One of the most important facts to remember in discussions of red zones and blue zones -- right up there with the reality of allegedly red people pigging out on blue culture all the time -- is the fact that the blue zones coalition consists of both highly religious people and people who are secularists. The religious right has a tendency to forget that the religious left is out there and has its own way of parsing scriptures and traditions.
However, it is clear that there are some people on the blue side of the aisle who are so mad right now, in the wake of 11/2 and other cultural battles, that they are seeing the red-zone, faith-based, values-voter enemy in all kinds of places that, when you stop and think about it, seem out and out wacky. It seems, in particular, that anything in popular culture that draws stark lines between right and wrong, good and evil, and offers a glowing view of family or even (gasp!) faith is going to be labeled a White House plot.
Exhibit A in this syndrome was the wave of paranoia that greeting the smashing success of The Incredibles (and the flop of the new Alfie). That story is not over yet, of course. To add fuel to that fire, check out this National Review Online chat with one of the Pixar czars.
Now, the trend-watching folks at SlateWashingtonPostNewsweek have found another evangelical plot to sway the nation away from reason. For, you see, one of the marketing people for The Polar Express is Paul Lauer, who was one of the people who led the drive to get red-zone people to turn out for (cue theme from Jaws) that movie -- The Passion of the Christ.
Thus, as a public service, Slate's David Sarno asked the ultimate nasty question:
But wait, is The Polar Express an evangelical film?
You'd certainly think so, considering the expansive campaign of preview screenings, radio promotion, DVDs, and online resources that Lauer unfurled in the Christian media this fall. This Polar Express downloads page includes endorsements from pastors and links to church and parenting resources hosted by the Christian media outlet HomeWord. There are suggestions for faith-building activities and a family Bible-study guide that notes, for example, the Boy's Christ-like struggle to get the Girl a train ticket. "The Boy risked it all to recover the ticket," the guide observes. "Jesus gave His all to save us from the penalty of our sins."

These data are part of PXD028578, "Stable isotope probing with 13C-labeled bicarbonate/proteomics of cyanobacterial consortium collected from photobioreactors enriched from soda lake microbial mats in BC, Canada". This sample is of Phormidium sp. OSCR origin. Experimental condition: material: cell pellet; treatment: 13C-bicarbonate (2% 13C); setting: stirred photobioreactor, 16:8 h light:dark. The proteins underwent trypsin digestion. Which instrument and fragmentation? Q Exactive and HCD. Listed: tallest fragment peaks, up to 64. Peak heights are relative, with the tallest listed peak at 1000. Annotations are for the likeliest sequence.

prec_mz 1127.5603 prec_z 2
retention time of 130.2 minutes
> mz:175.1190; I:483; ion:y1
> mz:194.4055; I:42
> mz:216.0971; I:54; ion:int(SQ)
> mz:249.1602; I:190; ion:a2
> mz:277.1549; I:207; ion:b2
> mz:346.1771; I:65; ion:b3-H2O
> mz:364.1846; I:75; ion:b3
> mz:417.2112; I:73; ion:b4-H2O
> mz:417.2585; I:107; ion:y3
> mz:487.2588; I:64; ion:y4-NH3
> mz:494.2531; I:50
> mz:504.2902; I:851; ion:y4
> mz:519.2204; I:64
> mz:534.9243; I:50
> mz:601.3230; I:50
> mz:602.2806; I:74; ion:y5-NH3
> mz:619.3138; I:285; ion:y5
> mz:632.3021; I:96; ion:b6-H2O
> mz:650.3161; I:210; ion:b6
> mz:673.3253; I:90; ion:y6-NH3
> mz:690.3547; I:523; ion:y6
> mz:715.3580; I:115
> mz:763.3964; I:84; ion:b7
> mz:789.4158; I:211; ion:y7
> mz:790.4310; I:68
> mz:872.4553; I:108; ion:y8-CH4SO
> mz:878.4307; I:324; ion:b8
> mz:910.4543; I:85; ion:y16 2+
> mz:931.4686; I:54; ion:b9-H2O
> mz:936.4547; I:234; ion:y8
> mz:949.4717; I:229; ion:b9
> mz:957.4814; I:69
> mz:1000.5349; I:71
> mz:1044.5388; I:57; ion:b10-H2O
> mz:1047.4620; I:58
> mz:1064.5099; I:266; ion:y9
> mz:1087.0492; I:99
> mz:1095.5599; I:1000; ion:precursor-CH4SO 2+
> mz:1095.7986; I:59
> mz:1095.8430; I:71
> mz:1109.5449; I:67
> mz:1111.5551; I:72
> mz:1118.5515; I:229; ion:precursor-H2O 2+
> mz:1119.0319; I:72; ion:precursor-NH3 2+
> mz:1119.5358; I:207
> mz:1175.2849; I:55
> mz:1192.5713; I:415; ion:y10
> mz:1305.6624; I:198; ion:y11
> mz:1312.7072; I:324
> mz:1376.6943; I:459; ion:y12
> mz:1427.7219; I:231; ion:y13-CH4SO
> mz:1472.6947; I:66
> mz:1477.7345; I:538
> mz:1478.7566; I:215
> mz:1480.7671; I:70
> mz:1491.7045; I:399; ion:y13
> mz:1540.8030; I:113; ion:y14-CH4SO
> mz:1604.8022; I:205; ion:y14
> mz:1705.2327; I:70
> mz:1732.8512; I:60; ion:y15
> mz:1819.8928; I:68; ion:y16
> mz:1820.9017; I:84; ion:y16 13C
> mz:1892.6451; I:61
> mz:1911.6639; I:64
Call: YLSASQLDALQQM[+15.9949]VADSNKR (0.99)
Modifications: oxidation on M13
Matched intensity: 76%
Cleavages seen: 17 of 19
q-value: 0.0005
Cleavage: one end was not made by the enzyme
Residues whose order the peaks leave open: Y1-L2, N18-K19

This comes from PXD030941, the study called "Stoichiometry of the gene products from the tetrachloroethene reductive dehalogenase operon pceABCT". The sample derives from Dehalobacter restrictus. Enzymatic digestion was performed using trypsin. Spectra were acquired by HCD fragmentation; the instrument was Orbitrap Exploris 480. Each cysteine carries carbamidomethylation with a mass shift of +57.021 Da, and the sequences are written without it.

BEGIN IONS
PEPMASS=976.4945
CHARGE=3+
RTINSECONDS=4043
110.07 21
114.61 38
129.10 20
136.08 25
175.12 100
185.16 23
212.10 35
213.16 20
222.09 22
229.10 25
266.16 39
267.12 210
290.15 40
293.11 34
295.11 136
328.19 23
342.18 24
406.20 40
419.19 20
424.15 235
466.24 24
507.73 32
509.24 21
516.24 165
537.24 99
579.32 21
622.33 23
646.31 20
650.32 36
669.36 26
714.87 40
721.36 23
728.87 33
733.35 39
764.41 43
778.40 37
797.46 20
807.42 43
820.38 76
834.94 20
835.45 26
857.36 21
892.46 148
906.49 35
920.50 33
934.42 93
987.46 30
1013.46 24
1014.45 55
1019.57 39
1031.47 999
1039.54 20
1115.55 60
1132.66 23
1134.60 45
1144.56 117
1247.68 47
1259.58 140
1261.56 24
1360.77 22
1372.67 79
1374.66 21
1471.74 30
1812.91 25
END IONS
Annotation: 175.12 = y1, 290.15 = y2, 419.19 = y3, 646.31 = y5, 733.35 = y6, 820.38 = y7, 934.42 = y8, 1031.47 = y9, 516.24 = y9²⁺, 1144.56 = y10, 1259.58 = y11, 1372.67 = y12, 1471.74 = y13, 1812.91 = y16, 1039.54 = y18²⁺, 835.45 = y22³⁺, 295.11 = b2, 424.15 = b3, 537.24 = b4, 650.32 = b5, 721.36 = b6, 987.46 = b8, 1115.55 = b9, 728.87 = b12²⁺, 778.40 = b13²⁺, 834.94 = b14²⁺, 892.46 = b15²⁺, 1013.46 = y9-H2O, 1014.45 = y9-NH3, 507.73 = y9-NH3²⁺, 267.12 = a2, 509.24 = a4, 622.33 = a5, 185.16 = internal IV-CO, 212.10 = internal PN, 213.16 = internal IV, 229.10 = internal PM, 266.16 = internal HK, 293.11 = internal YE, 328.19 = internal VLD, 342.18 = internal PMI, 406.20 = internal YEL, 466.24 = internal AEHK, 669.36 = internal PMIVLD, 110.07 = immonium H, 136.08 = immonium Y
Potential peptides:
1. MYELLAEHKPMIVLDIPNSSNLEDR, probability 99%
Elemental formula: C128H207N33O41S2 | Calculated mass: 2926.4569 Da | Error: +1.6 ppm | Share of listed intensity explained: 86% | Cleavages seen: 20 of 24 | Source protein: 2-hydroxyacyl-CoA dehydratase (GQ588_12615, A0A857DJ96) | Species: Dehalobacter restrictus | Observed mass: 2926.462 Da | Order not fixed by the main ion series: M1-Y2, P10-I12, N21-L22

HomeWord Radio, which claims to reach more than a million Christian parents daily, broadcast three shows promoting the film. At one point, the show's host wondered excitedly if the movie "might turn out to be one of the more effective witnessing tools in modern times." Motive also produced a promotional package that was syndicated to over 100 radio stations in which Christian recording artists like Amy Grant, Steven Curtis Chapman, and Avalon talked about the movie as they exited preview screenings.
There's more. The marketing troops even sent free promotional DVDs to churches, urging them to buy tickets for children, Sunday school classes, etc. These DVDs even included commentary from the evangelical superstar Max Lucado, noting how at least eight scenes in the movie affirm -- oh my God -- biblical principles.
Yes, it is true that the movie does not seem to contain anything that is specifically Christian, in terms of doctrine, and it certainly is not evangelistic. But the protectors of blue culture cannot be too careful. It would not be good too Hollywood try to reach out to middle America with products that affirm any of its alleged values. Stay tuned. Who knows what the GOP and the religious right will come up with next.